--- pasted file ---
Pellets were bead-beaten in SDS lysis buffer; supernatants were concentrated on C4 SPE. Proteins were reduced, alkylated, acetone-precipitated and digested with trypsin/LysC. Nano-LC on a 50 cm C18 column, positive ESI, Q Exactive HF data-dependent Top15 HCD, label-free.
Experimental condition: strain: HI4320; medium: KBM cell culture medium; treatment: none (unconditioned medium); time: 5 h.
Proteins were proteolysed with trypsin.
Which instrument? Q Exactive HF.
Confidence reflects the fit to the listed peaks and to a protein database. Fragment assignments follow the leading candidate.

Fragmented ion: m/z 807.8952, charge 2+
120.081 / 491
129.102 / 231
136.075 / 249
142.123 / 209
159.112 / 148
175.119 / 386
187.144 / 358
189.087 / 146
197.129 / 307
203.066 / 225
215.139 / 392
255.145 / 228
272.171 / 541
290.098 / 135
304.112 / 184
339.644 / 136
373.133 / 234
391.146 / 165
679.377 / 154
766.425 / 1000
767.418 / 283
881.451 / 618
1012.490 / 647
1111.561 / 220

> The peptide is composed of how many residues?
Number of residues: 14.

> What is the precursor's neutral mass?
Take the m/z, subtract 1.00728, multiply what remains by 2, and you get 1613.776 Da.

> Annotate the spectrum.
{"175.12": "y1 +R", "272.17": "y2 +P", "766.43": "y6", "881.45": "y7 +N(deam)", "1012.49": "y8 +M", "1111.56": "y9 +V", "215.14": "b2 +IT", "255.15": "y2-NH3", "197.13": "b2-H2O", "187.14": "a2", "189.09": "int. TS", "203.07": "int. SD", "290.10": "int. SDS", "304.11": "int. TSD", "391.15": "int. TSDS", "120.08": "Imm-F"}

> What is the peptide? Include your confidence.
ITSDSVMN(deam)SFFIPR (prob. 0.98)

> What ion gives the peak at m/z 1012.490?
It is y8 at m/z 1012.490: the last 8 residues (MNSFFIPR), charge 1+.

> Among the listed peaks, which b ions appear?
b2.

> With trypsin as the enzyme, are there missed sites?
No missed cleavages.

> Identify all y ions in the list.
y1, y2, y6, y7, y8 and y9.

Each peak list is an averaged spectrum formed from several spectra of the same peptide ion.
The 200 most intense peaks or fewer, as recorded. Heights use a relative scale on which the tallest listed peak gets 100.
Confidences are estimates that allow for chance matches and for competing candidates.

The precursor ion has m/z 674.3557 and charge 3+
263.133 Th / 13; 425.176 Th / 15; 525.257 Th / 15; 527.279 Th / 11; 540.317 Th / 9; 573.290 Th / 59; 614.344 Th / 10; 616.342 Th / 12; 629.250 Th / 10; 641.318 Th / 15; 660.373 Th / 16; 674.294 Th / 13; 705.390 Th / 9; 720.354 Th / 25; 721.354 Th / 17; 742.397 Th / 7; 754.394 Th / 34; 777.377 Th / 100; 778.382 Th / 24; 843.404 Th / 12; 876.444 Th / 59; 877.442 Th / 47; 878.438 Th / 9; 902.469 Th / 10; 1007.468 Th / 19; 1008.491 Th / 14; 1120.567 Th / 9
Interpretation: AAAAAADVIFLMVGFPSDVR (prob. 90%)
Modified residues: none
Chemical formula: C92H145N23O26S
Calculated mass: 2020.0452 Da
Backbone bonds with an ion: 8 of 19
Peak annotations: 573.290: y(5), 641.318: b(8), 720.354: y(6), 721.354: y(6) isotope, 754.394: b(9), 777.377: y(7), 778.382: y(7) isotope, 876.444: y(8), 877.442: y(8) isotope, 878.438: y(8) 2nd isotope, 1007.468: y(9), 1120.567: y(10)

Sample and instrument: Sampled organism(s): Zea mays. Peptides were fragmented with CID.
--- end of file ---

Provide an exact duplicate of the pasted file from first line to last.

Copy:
Pellets were bead-beaten in SDS lysis buffer; supernatants were concentrated on C4 SPE. Proteins were reduced, alkylated, acetone-precipitated and digested with trypsin/LysC. Nano-LC on a 50 cm C18 column, positive ESI, Q Exactive HF data-dependent Top15 HCD, label-free.
Experimental condition: strain: HI4320; medium: KBM cell culture medium; treatment: none (unconditioned medium); time: 5 h.
Proteins were proteolysed with trypsin.
Which instrument? Q Exactive HF.
Confidence reflects the fit to the listed peaks and to a protein database. Fragment assignments follow the leading candidate.

Fragmented ion: m/z 807.8952, charge 2+
120.081 / 491
129.102 / 231
136.075 / 249
142.123 / 209
159.112 / 148
175.119 / 386
187.144 / 358
189.087 / 146
197.129 / 307
203.066 / 225
215.139 / 392
255.145 / 228
272.171 / 541
290.098 / 135
304.112 / 184
339.644 / 136
373.133 / 234
391.146 / 165
679.377 / 154
766.425 / 1000
767.418 / 283
881.451 / 618
1012.490 / 647
1111.561 / 220

> The peptide is composed of how many residues?
Number of residues: 14.

> What is the precursor's neutral mass?
Take the m/z, subtract 1.00728, multiply what remains by 2, and you get 1613.776 Da.

> Annotate the spectrum.
{"175.12": "y1 +R", "272.17": "y2 +P", "766.43": "y6", "881.45": "y7 +N(deam)", "1012.49": "y8 +M", "1111.56": "y9 +V", "215.14": "b2 +IT", "255.15": "y2-NH3", "197.13": "b2-H2O", "187.14": "a2", "189.09": "int. TS", "203.07": "int. SD", "290.10": "int. SDS", "304.11": "int. TSD", "391.15": "int. TSDS", "120.08": "Imm-F"}

> What is the peptide? Include your confidence.
ITSDSVMN(deam)SFFIPR (prob. 0.98)

> What ion gives the peak at m/z 1012.490?
It is y8 at m/z 1012.490: the last 8 residues (MNSFFIPR), charge 1+.

> Among the listed peaks, which b ions appear?
b2.

> With trypsin as the enzyme, are there missed sites?
No missed cleavages.

> Identify all y ions in the list.
y1, y2, y6, y7, y8 and y9.

Each peak list is an averaged spectrum formed from several spectra of the same peptide ion.
The 200 most intense peaks or fewer, as recorded. Heights use a relative scale on which the tallest listed peak gets 100.
Confidences are estimates that allow for chance matches and for competing candidates.

The precursor ion has m/z 674.3557 and charge 3+
263.133 Th / 13; 425.176 Th / 15; 525.257 Th / 15; 527.279 Th / 11; 540.317 Th / 9; 573.290 Th / 59; 614.344 Th / 10; 616.342 Th / 12; 629.250 Th / 10; 641.318 Th / 15; 660.373 Th / 16; 674.294 Th / 13; 705.390 Th / 9; 720.354 Th / 25; 721.354 Th / 17; 742.397 Th / 7; 754.394 Th / 34; 777.377 Th / 100; 778.382 Th / 24; 843.404 Th / 12; 876.444 Th / 59; 877.442 Th / 47; 878.438 Th / 9; 902.469 Th / 10; 1007.468 Th / 19; 1008.491 Th / 14; 1120.567 Th / 9
Interpretation: AAAAAADVIFLMVGFPSDVR (prob. 90%)
Modified residues: none
Chemical formula: C92H145N23O26S
Calculated mass: 2020.0452 Da
Backbone bonds with an ion: 8 of 19
Peak annotations: 573.290: y(5), 641.318: b(8), 720.354: y(6), 721.354: y(6) isotope, 754.394: b(9), 777.377: y(7), 778.382: y(7) isotope, 876.444: y(8), 877.442: y(8) isotope, 878.438: y(8) 2nd isotope, 1007.468: y(9), 1120.567: y(10)

Sample and instrument: Sampled organism(s): Zea mays. Peptides were fragmented with CID.